The Enigma of Janko Soklič
This month's archivalia presents some documents created in 1947 during the handing over of Janko Soklič by the British military intelligence Field Security Service to the Yugoslav authorities. Soklič's activities both during and after WW2 were often contraversial and shrouded in mystery, since many believe him to have been a triple agent. After being handed over to the Yugoslav authorities, he was charged with collaboration with the Gestapo during the war, liquidations and organizations of Quisling activities. On April 16, 1948, he was sentenced to death, and was believed to have been executed on June 10 of the same year. However, some reports indicate that Soklič continued to work for the state security administration for some years after that time and that he was actually executed in November 1950. For a long time, many people from the Upper Carniola believed that Soklič was still working as a Yugoslav intelligence officer somewhere abroad even after that time.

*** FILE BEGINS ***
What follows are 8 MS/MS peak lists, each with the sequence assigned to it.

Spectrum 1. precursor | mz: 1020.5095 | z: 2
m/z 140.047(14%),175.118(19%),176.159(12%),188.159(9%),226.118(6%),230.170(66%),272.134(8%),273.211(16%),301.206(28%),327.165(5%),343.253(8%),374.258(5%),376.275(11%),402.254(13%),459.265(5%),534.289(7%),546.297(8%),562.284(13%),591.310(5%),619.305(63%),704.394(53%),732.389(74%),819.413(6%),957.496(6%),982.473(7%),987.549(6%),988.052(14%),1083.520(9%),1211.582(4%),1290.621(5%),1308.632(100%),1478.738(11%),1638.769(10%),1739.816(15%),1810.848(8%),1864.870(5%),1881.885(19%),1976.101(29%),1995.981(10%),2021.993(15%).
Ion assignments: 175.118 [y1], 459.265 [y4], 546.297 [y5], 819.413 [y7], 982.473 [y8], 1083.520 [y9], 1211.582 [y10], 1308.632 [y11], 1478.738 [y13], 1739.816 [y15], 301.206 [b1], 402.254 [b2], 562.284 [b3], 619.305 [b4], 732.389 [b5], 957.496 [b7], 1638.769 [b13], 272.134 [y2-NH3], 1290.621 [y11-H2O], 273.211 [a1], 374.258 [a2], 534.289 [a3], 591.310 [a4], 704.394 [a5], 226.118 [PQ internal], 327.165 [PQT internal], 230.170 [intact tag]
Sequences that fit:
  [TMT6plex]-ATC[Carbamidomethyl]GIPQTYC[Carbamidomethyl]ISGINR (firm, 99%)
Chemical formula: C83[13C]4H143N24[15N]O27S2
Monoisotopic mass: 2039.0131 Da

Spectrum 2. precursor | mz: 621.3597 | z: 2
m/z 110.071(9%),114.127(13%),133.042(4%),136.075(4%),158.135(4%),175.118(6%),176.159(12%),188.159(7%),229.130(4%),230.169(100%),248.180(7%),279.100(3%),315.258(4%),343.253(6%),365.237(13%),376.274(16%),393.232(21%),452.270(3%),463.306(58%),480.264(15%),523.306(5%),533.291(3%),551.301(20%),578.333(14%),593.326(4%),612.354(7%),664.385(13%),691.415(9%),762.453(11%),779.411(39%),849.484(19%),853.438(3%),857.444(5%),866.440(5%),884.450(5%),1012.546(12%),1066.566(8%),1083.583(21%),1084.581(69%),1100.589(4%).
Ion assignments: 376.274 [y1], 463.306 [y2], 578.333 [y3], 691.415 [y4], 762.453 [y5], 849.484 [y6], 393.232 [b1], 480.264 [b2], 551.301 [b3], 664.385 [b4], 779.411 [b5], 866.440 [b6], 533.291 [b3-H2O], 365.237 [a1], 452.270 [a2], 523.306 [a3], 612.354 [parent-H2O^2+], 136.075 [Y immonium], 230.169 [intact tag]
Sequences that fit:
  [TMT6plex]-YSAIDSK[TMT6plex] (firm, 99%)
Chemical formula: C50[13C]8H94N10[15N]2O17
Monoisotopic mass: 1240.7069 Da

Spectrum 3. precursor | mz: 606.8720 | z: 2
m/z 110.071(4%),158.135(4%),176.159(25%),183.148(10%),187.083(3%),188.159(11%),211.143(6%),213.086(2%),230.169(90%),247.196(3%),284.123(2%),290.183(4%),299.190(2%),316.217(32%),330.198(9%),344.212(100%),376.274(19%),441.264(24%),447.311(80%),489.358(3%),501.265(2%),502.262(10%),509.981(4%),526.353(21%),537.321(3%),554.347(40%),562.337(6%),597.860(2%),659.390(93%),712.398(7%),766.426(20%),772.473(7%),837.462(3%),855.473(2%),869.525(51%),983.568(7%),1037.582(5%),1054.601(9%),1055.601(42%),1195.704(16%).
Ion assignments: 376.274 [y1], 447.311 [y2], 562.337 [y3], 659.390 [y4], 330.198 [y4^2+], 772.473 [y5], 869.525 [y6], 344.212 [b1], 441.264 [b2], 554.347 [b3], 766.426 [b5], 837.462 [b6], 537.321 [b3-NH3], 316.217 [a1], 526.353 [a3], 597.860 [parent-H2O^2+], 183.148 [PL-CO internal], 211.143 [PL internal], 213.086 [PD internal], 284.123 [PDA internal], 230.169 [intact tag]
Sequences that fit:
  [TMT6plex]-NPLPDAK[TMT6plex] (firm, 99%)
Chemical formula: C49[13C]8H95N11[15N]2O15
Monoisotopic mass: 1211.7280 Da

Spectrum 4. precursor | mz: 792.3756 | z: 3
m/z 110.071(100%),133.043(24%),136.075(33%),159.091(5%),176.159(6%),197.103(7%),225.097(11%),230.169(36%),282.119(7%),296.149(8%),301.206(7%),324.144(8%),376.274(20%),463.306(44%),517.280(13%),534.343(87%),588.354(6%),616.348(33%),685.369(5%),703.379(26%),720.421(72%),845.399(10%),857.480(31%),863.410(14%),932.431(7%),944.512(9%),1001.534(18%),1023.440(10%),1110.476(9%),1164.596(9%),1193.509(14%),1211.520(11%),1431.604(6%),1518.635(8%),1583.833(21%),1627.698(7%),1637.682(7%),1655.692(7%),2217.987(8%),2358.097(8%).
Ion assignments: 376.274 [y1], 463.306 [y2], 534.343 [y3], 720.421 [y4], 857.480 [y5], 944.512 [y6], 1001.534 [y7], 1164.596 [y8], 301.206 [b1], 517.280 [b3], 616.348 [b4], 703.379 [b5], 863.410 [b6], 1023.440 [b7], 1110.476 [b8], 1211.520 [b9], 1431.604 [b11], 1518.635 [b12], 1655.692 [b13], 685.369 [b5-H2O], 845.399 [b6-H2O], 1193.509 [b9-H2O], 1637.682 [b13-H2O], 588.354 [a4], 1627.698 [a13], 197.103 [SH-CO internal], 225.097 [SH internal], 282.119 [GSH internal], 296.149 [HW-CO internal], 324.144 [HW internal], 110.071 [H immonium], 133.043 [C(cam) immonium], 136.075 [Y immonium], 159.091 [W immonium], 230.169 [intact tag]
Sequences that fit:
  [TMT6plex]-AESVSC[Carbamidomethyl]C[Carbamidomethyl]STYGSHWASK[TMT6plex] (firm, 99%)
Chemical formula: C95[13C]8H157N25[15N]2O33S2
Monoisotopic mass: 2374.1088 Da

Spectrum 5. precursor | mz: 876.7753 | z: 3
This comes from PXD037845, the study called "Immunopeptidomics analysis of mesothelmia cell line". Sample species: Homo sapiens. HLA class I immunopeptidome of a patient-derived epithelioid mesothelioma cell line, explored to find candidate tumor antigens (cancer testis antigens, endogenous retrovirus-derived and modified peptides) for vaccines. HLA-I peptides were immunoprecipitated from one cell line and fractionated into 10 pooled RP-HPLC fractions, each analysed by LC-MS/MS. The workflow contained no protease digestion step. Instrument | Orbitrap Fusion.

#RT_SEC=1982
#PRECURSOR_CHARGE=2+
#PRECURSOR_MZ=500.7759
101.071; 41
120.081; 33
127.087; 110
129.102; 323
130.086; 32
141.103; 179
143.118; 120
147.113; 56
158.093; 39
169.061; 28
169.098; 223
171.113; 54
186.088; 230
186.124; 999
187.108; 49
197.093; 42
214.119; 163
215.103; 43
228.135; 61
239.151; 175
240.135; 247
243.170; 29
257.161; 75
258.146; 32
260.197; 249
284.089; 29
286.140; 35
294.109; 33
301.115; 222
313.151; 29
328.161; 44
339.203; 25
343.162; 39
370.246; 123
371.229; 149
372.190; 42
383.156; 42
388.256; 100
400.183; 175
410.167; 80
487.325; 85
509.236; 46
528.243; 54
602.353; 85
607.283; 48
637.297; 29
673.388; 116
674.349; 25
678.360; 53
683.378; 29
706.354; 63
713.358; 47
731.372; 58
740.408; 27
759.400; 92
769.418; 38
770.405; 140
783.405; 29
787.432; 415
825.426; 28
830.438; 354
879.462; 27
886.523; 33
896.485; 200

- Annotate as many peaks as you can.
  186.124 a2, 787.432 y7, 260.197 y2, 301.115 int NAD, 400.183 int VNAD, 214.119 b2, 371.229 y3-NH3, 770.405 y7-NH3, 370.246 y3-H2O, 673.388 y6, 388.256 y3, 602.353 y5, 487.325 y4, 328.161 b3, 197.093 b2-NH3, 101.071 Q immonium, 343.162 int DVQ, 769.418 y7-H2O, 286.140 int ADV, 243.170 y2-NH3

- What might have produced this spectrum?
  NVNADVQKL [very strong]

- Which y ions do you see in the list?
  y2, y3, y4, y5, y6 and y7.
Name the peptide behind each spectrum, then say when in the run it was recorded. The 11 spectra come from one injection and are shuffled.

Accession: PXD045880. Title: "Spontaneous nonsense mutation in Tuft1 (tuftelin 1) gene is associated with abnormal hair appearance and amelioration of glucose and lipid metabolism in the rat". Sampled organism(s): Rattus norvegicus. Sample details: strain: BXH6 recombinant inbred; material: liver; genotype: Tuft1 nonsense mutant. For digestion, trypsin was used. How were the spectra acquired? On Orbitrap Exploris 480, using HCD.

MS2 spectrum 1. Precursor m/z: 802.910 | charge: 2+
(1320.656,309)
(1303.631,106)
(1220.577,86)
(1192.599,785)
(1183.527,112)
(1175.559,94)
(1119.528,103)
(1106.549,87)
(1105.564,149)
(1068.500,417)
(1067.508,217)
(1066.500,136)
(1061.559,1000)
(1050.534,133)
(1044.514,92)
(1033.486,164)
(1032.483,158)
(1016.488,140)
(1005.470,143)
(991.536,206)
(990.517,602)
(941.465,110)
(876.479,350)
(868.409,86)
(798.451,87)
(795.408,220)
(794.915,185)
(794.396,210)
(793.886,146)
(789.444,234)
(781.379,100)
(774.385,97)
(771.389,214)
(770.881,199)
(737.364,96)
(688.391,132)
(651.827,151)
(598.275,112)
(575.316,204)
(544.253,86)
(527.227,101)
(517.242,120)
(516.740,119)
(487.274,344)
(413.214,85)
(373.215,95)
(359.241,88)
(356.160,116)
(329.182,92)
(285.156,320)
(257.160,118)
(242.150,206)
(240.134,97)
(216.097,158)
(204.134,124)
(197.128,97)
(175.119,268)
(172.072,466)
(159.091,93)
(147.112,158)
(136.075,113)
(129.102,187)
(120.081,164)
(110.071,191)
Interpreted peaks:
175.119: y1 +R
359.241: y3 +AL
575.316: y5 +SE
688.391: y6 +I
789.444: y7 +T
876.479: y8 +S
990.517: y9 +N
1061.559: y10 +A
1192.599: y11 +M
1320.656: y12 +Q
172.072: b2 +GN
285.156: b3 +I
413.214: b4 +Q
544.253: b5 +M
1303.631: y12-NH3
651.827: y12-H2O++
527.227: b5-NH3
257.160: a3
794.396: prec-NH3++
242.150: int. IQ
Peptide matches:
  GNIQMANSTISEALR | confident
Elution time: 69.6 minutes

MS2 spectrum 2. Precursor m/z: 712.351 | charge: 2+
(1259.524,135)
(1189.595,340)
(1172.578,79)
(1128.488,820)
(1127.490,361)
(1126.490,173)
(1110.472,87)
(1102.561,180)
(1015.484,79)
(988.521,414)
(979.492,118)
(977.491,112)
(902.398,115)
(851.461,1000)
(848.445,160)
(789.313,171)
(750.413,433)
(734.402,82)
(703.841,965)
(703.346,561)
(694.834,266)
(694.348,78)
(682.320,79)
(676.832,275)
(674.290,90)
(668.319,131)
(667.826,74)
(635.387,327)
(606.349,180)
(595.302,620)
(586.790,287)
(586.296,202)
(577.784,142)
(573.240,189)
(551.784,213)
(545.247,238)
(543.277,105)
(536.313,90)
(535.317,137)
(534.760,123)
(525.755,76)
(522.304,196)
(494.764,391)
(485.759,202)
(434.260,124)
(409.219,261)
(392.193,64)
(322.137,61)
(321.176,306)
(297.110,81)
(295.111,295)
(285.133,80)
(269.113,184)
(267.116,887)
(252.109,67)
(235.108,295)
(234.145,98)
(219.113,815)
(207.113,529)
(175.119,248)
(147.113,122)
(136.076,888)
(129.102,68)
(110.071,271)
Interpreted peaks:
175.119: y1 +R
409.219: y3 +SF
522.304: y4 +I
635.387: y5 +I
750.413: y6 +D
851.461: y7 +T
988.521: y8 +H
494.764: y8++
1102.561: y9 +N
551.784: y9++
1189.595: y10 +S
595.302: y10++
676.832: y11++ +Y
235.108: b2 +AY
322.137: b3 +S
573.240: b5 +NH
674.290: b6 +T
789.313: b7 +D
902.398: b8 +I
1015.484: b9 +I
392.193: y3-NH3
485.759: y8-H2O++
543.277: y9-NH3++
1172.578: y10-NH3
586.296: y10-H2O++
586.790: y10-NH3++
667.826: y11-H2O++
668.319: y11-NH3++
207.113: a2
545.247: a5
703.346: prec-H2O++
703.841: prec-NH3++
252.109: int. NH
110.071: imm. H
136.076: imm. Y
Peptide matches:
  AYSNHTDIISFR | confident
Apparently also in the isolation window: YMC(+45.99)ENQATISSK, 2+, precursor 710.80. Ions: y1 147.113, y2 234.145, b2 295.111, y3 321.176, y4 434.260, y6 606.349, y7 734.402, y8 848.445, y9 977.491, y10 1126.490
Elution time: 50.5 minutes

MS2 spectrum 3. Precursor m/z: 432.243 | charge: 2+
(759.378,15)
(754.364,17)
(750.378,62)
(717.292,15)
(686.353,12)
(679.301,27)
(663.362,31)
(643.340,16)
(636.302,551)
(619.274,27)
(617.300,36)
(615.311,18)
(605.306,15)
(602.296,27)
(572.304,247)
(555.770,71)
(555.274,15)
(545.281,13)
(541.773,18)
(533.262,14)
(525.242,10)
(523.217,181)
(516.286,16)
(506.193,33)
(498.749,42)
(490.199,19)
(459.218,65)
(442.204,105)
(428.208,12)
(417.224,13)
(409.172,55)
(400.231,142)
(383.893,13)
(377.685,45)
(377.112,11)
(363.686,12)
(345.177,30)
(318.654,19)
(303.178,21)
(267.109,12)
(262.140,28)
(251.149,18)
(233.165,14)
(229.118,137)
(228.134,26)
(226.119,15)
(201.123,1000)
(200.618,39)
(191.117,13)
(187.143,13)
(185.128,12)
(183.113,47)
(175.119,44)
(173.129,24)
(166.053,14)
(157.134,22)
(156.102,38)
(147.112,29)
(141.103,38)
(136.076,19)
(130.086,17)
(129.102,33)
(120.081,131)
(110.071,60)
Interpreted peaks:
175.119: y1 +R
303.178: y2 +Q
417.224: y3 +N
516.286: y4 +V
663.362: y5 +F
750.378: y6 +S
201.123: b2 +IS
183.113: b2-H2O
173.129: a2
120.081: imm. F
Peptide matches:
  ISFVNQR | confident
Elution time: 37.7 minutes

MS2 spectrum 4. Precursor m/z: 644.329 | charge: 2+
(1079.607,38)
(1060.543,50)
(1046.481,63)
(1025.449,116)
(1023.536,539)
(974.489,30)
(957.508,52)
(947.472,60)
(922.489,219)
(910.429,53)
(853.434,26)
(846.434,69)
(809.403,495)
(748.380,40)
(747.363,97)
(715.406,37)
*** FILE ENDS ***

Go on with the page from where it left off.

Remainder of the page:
Documents on the Handover of Janko Soklič by the British Military Intelligence Field Security Service to the Yugoslav Authorities on June 21, 1947
On June 21, 1947, the British military intelligence Field Security Service (FSS) handed over Janko Soklič, who had been arrested for suspicion of collaboration with the Yugoslav intelligence service (Ozna) and had spent almost a year in the British prisons in Italy, to the Yugoslav authorities, at his request.
Soon after the end of WW2, Soklič made contact with the Yugoslav embassy and began collaborating with Ozna. He met regularly with the “Ozna Major Vaso” and obtained illegal names of Ignatius and David. He was informing Ozna about the activities of the Slovenian political emigration and sent reports and documents obtained from military and civilian camps. His reports of February 1946 clearly show his serious suggestion to Ozna to eliminate two of the leading political emigrants, Dr. Miha Krek and Dr. Vladko Maček.